Information explaining the online registration process will come home with currently-enrolled students May 1, Information Manager Cathy Fitzgerald said.

“We’re sending home information explaining how parents can access the link to the registration system in their Infinite Campus Parent Portal inbox and find the links on the Registrar’s webpage to online forms they must complete,” Fitzgerald said.

Parents and guardians who have questions may contact Registrar Barbara Peterson by phone: 515-268-6605 or by email:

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District receives Teacher Leadership and Compensation Grant

AMES–Ames Community School District was among the school districts selected in December to launch local teacher leadership plans through Iowa’s Teacher Leadership and Compensation System.

Associate Superintendent Mandy Ross said staff in Ames is cheering the Iowa Department of Education’s announcement.

“Ames has been ahead of the state’s education reform in providing instruction that meets students’ individual needs and in creating ways for teachers to collaborate,” Ross said. “This grant gives us more resources and opportunities to support taking our vision and goals to the next level.”

In its press release, the Iowa Department of Education described the Teacher Leadership and Compensation System as a “centerpiece of the state’s landmark education reform package passed by the Legislature in 2013,” designed to tap into the expertise of top teachers to improve classroom instruction, raise student achievement, attract and retain more effective teachers by enhancing career opportunities, and pay stipends for taking on extra responsibilities.

Ross said besides articulating their vision and goals for the teacher leadership and compensation plan, districts’ applications were required to address “must-haves,” such as setting a rigorous selection process for leadership roles and a minimum teacher salary of $33,500, and improving entry into the profession through efforts that include mentoring new teachers.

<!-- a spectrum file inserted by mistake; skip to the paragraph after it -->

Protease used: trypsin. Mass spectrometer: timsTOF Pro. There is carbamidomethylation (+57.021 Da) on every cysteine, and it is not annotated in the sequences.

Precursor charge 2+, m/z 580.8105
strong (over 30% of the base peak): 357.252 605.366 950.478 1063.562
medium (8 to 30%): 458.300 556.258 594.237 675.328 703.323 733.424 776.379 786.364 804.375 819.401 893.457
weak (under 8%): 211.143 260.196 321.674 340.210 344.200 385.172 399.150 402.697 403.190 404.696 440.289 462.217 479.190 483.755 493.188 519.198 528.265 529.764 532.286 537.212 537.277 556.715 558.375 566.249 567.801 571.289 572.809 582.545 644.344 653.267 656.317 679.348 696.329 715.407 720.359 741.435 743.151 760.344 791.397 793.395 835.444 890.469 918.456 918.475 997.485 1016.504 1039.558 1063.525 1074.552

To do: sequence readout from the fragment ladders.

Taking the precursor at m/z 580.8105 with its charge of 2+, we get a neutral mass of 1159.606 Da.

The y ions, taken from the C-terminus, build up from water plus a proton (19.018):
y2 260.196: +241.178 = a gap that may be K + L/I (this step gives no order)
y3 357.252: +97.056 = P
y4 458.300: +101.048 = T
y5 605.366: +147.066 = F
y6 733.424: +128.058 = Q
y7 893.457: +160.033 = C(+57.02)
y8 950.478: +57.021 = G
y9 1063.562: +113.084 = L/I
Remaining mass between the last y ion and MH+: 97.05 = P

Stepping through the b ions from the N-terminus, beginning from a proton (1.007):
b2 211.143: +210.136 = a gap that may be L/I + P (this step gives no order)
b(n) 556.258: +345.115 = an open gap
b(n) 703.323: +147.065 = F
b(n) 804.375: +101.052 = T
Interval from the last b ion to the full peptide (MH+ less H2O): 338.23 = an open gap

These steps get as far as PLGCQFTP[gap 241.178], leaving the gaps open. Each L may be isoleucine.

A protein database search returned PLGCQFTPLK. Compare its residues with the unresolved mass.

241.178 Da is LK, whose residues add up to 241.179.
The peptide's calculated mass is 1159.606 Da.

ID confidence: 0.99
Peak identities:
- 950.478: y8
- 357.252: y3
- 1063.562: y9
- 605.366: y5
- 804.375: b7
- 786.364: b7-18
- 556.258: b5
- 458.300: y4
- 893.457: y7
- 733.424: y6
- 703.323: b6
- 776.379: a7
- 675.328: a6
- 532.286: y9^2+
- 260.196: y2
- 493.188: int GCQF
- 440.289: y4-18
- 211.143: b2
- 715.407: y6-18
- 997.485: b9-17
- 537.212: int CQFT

“The grant will allow Ames to expand some existing positions, such as instructional coaches and teachers on special assignment,” Ross said. “The additional staff in these roles will increase our teachers’ access to job-embedded professional development, which has direct impact on quality instruction for students in our schools.”

The added teachers on special assignment will expedite updates to district curriculum in content areas that don’t always get the focus they need or deserve, she said.

“For example, art, music, and PE are integral parts of our education program, but don’t get attention from the state and federal governments like math and reading do,” Ross said.

The district will receive $1.3 million dollars for its teacher leadership plan, Ross said. Statewide, the state will spend nearly $50 million for the teacher leadership system in fiscal year 2015, an amount expected to reach about $150 million annually by fiscal year 2017.

The Iowa Department of Education press release said 170 state school districts serving a mix of urban, suburban and rural communities applied to join the teacher leadership system in the second round. Of those, 125 districts were chosen to put in place local plans—74 of them in the 2015-16 school year and another 51 in 2016-17.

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Fellows students sweep Cy off his feet with Read-a-thon results

Fellows Elementary School students read a total of 5,349 hours to raise more than $11,000 dollars from pledges in their third annual Read-a-thon in February. Iowa State University’s mascot Cy was among the city and school leaders who came to celebrate. As you can see, Cy was was swept off his feet by the students’ effort. He recovered to congratulate students, however.

Fellows staff and PTO leaders came up with the concept two years ago as alternative to traditional fundraisers. Since then, they’ve learned the event has the power to raise spirits, money and expectations for learning.